Lysophosphatidic acid stimulates thrombomodulin lectin-like domain shedding in human endothelial cells

Hua Lin Wu, Chi Iou Lin, Yuan Li Huang, Pin Shern Chen, Cheng Hsiang Kuo, Mei Shing Chen, Georgiana Cho Chen Wu, Guey Yueh Shi, Hsi Yuan Yang, Hsinyu Lee

Research output: Contribution to journalArticlepeer-review

26 Citations (Scopus)

Abstract

Thrombomodulin (TM) is an anticoagulant glycoprotein highly expressed on endothelial cell surfaces. Increased levels of soluble TM in circulation have been widely accepted as an indicator of endothelial damage or dysfunction. Previous studies indicated that various proinflammatory factors stimulate TM shedding in various cell types such as smooth muscle cells and epithelial cells. Lysophosphatidic acid (LPA) is a bioactive lipid mediator present in biological fluids during endothelial damage or injury. In the present study, we first observed that LPA triggered TM shedding in human umbilical vein endothelial cells (HUVECs). By Cyflow analysis, we showed that the LPA-induced accessibility of antibodies to the endothelial growth factor (EGF)-like domain of TM is independent of matrix metalloproteinases (MMPs), while LPA-induced TM lectin-like domain shedding is MMP-dependent. Furthermore, a stable cell line expressing TM without its lectin-like domain exhibited a higher cell proliferation rate than a stable cell line expressing full-length TM. These results imply that LPA induces TM lectin-like domain shedding, which might contribute to the exposure of its EGF-like domain for EGF receptor (EGFR) binding, thereby stimulating subsequent cell proliferation. Based on our findings, we propose a novel mechanism for the exposure of TM EGF-like domain, which possibly mediates LPA-induced EGFR transactivation.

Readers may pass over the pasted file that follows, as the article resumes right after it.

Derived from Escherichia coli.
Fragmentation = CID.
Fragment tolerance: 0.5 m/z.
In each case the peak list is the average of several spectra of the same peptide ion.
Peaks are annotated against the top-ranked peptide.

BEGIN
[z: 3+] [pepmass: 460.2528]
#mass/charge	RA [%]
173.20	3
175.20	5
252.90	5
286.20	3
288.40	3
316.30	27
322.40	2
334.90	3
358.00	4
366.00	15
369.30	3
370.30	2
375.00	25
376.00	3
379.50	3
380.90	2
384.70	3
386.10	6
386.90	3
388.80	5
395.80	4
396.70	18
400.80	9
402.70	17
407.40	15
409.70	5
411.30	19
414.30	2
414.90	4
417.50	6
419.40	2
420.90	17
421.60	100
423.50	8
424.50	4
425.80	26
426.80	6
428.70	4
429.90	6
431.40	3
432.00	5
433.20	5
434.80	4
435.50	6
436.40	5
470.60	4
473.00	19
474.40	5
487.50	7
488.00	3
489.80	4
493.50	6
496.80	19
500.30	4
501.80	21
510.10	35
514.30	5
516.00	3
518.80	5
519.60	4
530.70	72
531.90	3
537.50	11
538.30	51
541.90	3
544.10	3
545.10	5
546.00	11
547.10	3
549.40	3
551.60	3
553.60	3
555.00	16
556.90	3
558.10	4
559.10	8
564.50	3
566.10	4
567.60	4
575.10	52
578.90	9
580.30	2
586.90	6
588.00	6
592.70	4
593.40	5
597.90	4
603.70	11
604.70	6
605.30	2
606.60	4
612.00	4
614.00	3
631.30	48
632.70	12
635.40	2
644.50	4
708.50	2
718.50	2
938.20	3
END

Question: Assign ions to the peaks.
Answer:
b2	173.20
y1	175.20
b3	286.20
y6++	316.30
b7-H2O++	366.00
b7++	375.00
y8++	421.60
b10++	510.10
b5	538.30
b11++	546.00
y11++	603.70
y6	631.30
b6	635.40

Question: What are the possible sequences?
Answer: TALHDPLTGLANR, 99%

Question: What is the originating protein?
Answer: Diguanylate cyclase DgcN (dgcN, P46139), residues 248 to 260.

Original languageEnglish
Pages (from-to)162-168
Number of pages7
JournalBiochemical and Biophysical Research Communications
Volume367
Issue number1
DOIs
Publication statusPublished - 2008 Feb 29

All Science Journal Classification (ASJC) codes

  • Biophysics
  • Biochemistry
  • Molecular Biology
  • Cell Biology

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